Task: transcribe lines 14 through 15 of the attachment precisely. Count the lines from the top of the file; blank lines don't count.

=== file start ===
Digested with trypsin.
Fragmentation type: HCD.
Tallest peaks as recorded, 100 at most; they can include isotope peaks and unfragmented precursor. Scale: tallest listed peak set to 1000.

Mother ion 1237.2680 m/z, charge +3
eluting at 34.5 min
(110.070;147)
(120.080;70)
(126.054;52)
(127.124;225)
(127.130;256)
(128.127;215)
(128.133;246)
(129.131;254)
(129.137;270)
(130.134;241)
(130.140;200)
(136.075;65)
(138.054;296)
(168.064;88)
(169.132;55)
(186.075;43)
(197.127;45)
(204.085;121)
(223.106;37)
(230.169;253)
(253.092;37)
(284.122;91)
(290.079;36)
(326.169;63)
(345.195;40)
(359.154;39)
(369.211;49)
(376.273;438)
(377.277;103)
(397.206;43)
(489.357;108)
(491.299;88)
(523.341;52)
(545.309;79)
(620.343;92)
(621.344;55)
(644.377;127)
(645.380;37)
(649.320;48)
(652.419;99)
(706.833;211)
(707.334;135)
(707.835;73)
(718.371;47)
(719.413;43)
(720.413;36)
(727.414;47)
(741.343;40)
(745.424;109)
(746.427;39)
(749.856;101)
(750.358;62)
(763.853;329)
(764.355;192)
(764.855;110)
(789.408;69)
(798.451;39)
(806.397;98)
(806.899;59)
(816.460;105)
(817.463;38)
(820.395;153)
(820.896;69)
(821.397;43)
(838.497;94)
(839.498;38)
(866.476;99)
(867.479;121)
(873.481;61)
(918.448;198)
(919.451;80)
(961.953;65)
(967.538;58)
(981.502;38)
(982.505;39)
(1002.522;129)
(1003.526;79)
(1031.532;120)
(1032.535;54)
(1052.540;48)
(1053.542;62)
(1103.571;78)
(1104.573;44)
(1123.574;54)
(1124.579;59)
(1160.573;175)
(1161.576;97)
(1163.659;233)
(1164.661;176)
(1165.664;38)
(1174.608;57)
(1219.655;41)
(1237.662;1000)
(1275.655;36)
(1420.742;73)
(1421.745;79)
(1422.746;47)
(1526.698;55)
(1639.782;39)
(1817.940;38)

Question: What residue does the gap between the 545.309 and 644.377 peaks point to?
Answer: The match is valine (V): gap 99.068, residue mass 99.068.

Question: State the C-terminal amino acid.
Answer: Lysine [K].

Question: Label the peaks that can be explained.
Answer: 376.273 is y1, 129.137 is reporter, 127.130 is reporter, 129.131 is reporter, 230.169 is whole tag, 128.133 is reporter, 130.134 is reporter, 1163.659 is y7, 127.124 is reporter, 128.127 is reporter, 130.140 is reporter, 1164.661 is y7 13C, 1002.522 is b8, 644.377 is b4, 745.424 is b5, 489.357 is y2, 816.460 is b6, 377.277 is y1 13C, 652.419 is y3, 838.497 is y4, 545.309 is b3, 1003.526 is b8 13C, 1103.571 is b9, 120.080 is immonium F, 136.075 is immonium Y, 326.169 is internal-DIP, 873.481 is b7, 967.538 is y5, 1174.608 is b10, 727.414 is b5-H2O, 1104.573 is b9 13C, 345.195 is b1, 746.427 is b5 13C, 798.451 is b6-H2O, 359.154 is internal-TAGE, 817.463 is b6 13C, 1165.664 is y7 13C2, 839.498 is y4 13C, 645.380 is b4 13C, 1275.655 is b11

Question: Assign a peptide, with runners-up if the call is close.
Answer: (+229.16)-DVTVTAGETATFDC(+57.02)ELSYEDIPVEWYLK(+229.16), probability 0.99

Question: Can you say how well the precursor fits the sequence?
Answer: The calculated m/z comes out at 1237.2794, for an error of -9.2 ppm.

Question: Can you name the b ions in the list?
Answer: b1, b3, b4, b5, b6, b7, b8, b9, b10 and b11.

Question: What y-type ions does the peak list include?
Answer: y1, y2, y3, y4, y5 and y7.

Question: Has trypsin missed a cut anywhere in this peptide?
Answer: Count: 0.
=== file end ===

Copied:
(129.137;270)
(130.134;241)